• I just watched some of the videos and your cat is awesome! that is a smart cat, and you have done a fantastic job of training him. Mrs.Parker…not so much. Her “trick” is getting her head stuck in a tissue box – on purpose!

      Plus, he looks like my previous cat, Gomer Pyle, who was put to sleep last year (still sad!) It’s profile but his picture is in the “Proud Mama” post on this blog, back in June 2009.

      • Thanks! Awww … your Gomer Pyle looks like he was a sweetie; I’m sorry he’s no longer with you. I missed my white cat Simon for some 15 years before I finally decided it was time to get another kitty. I think it’s hilarious you have a cat named Mrs. Parker. Critter Outfitters, where I used to buy my cat food when I lived up in Washington Heights, has a resident cat named Mrs. Parberry. She was named by one of the visiting children!

      • People always ask me what I call Mrs.Parker for short, but I don’t have a shortened version. It’s always Mrs.Parker. Well, unless it’s ‘noodlehead’ or something like that ;) Understandably, I think Mrs.Parberry is an excellent name :)

        Gomer was definitely a sweetie. Never scratched, never bit, and if someone so much as looked his way, he would immediately start purring and kneading his paws (or rather paw – his front leg had to be amputated because of a tumor).

  37. Congrats on Freshly Pressed. I have a cat named Zelda as well with very tiny voice she hardly ever uses, more into body language. Btw, good luck in March Movie Madness, I’m LOTR:Fellowship of the Ring.

    • Thanks, jlheuer! And good luck with LOTR! I can’t remember who you were up against. There were some tough match-ups there! I’ll keep my fingers crossed that we both make it through to the next round!

      Zelda is an awesome name! And apparently they share the characteristic of not being very talkative. My Zelda has very expressive eyes, a bit more so than Mrs.Parker, who is more vocal.

  38. Aw cat chat.
    Here’s a thought; when you tell a dog to “speak” does he/she not bark? Yes it does! When I talk to the cat, the cat meows back, it is a verbal communication. When I go outside and the cat can see me, he meows like crazy because he wants to come out.

    When I say the word “cheese” to my dogs, they FREAK out! They know what cheese is and they know they want some :) We may not understand everything our pets want/need or even think, but they are pretty good at anticipating us; they cuddle with you when you’re sad, and dogs know when you don’t like a person, and they won’t like that person either. They are more intuitive than we ever will be.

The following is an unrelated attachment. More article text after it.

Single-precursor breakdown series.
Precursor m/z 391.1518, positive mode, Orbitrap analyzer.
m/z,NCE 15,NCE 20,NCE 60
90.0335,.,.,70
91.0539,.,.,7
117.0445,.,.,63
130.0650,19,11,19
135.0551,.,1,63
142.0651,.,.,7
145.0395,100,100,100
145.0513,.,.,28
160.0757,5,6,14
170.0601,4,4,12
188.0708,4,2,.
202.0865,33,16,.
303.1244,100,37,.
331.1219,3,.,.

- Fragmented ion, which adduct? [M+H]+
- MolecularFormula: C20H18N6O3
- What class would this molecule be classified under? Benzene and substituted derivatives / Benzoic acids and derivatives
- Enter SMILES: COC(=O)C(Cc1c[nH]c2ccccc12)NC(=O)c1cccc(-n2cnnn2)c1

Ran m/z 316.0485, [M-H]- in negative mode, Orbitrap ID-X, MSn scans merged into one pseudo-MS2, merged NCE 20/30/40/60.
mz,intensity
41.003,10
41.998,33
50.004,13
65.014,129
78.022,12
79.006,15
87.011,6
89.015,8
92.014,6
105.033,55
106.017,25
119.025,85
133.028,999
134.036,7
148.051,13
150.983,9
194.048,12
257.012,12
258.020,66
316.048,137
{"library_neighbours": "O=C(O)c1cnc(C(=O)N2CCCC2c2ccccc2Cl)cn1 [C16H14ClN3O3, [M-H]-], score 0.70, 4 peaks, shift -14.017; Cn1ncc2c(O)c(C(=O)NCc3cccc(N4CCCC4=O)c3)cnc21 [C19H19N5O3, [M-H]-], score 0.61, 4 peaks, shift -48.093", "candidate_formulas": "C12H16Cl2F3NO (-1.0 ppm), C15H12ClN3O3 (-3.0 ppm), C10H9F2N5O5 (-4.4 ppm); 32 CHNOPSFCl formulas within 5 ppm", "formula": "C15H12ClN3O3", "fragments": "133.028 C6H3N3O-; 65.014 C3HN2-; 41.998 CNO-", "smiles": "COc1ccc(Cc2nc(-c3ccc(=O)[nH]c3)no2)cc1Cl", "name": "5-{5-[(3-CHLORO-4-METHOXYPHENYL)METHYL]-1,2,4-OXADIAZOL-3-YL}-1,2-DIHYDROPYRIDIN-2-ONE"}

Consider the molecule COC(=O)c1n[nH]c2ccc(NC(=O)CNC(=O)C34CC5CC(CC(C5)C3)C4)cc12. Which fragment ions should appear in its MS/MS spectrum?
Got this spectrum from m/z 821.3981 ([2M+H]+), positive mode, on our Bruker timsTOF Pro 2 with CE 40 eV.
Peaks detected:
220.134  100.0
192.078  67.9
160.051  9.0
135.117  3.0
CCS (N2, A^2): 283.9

Nice post, congrats on being freshly pressed

  39. Cats may not “speak” in the formal aka human sense, but they certainly get their point across to humans and to each other when they are hungry, angry, wanting affection, curious, or staking their territory.

  40. I don’t believe he comprehend English as you or I can, but my cat Ashcroft can mimic me exactly when its meal time.
    If I ask him to say ‘please’ or ‘lamb please’ he’ll respond in the same tone and inflection as me, which cracks me up laughing and is so cute too!

    But surely, he can’t THINK in English….can he?

    • They’re such little clowns, aren’t they? And who knows what language the voices in their head speak ;)
      Zelda and Mrs.Parker respond with very squeaky meows when they hear the…okay, this is embarrassing…high-pitched “Time for night-night snack!” come out of my mouth.

    • Thanks for stopping by!
      I never had pets as a child, but I had parakeets in college and grad school, and I’ve had cats for about 6-7 years. I like dogs too, but cats better suit me for the moment, and when you get used to them, they are such great company!

  41. From the comment up above about “Far Side”. That was the funniest comic strip ever. Always making the animals look smart and the humans stupid. Maybe they really are saying “hey,hey,hey,hey”. Cats like to look at you like they are not amused or that you are stupid. Far Side had it right. haha.